The newest Machine Translation (MT) engines have left their rules-based and statistical days behind in favor of neural technology. Because Machine Translation engines can be trained, they can evolve to suit particular projects. However, more and more customers are requesting post-editing to ensure near-human quality and consistency across projects. Here are some of the most common pitfalls a post-editor might encounter and how to solve them.
[The juxtaposition in writing of syntactically parallel]
The first pitfall of post-editing is finding the right balance. A post-editor should know when to edit something and when not to; they should neither be lazy nor overzealous. It all depends on the project specifics:
- What kind of text are we working on? Is it a simple "How-To guide" about easy-to-use software?
- Are the sentences generally short and straightforward?
- What quality is the client expecting?
Consequently, over-editing is something that should be avoided, as it could slow down a project’s completion, while under-editing risks jeopardizing quality.
[Freedom from mistake or error]
Once the right balance has been found, linguists need to look out for other challenges, among them deceptive accuracy.
What I call deceptive accuracy occurs when the Machine Translation output seems accurate, but actually introduces an inconsistency within the project.
Here’s an example using French MT output:
EN source: Restart the computer the device is connected to before updating it.
FR MT output: Redémarrez l’ordinateur auquel l’appareil est connecté avant de le mettre à jour.
At first glance, there is no need to post-edit this sentence and the linguist should be able to confirm the segment and move on to the next one. But terminological consistency is key, and we need to make sure the client’s preferences are adhered to at all times.
It might just be the case that for this account, the French in-house reviewer from the customer has asked to translate “device” as “dispositif”, rather than “appareil”. “Device” is such a common word, the MT is likely to mistranslate it from time to time, even if the engine has been trained.
Post-editing a project can be a long process, and such inaccuracies are easy to miss. A glossary check during the QA phase can help catch such terminological mistakes.
[The way in which linguistic elements (such as words) are put together to form constituents (such as phrases or clauses)]
Tags are very useful and commonly used placeholders that are replicated from source to target. Unfortunately, they sometimes get in the way of machine translation and the source syntax gets broken in a sentence. Things are improving, but small issues still pop up every now and then.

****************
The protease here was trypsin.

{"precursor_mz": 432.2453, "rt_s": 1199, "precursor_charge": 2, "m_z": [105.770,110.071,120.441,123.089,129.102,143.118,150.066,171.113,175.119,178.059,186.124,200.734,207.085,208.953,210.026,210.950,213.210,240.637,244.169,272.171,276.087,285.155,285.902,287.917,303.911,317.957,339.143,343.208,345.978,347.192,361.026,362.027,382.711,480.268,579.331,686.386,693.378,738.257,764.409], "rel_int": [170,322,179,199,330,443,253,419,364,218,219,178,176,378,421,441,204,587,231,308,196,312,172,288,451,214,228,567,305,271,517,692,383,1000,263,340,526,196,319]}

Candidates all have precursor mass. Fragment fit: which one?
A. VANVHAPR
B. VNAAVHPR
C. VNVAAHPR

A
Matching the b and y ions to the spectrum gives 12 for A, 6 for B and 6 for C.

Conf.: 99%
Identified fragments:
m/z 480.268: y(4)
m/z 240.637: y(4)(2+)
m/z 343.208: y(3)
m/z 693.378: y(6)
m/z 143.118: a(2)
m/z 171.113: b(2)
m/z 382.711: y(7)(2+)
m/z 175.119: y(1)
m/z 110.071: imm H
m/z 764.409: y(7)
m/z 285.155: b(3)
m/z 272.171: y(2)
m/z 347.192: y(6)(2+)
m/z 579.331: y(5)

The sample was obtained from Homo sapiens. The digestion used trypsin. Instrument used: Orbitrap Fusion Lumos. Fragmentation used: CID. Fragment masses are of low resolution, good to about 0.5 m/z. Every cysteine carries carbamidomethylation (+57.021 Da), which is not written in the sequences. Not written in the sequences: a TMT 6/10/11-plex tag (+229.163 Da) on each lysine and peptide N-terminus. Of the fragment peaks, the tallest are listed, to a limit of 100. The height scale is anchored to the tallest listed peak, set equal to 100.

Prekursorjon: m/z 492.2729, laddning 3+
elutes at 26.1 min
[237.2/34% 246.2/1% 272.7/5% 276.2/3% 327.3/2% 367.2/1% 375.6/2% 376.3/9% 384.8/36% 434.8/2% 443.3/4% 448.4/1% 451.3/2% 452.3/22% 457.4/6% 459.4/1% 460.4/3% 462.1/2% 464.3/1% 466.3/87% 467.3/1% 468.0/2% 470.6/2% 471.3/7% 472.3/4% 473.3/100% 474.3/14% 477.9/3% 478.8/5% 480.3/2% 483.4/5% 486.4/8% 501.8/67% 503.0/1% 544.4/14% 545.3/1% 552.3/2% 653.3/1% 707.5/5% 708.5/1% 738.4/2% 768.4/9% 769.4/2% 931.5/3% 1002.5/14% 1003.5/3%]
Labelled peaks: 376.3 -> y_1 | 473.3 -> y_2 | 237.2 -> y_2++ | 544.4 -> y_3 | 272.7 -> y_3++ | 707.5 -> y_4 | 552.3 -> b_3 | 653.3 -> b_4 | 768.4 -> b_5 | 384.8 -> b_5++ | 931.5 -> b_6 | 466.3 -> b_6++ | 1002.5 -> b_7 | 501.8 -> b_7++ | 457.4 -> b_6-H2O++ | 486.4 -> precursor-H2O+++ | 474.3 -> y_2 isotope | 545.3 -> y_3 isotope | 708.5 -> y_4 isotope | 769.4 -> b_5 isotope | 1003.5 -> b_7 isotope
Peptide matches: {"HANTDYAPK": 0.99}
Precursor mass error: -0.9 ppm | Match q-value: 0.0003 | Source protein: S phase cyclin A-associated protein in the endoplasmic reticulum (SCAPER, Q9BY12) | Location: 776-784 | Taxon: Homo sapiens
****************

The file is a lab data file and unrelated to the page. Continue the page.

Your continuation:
This is what a tag-related issue might look like:
EN source: Click on <b>Open</b> [TAG1] > [TAG2] > OK to complete the process.
FR MT output: Cliquez sur <b>Ouvrir</b> [TAG1] > [TAG2] > D’accord de finir le processus.
See how the source syntax is broken up by the tags and arrows. The MT might think that “OK to complete the process” is a separate phrase that should be treated independently, when in fact it is the end of the segment as a whole. This needs to be fixed by the post editor.
[The ability to speak or write a foreign language easily and accurately]
Syntactic fluency is a tricky challenge because it can be linked to the balance between under-editing and over-editing I mentioned earlier. Often, the MT output will look perfectly understandable, even though it stays too close to the source syntax to be considered fluent in the target language.
Here’s another French example:
EN source: Please wait while the files are being updated. Then, restart the device.
FR MT output: Veuillez patienter pendant que les fichiers sont mis à jour. Ensuite, redémarrez l’appareil.
Post-edit: Attendez que les fichiers soient mis à jour, puis redémarrez l’appareil.
Here, the MT output is not wrong, strictly speaking, but the style makes it clear the sentence was obtained by translating an English source word for word, which does not read fluently. Unless the project requires light post-editing, linguists might want to fix this type of issue, because it could hamper fluency and introduce stylistic inconsistencies.
This blog covers just some challenges related to the post-editing of machine-translated business documentation. Though today’s MT engines are more and more powerful, linguists must ensure quality and consistency at all times regardless of the quality of the raw MT output. While deceptive accuracy and tag-related issues can be avoided by implementing stringent Quality Assurance checks, syntactic fluency can only be corrected by the post-editor.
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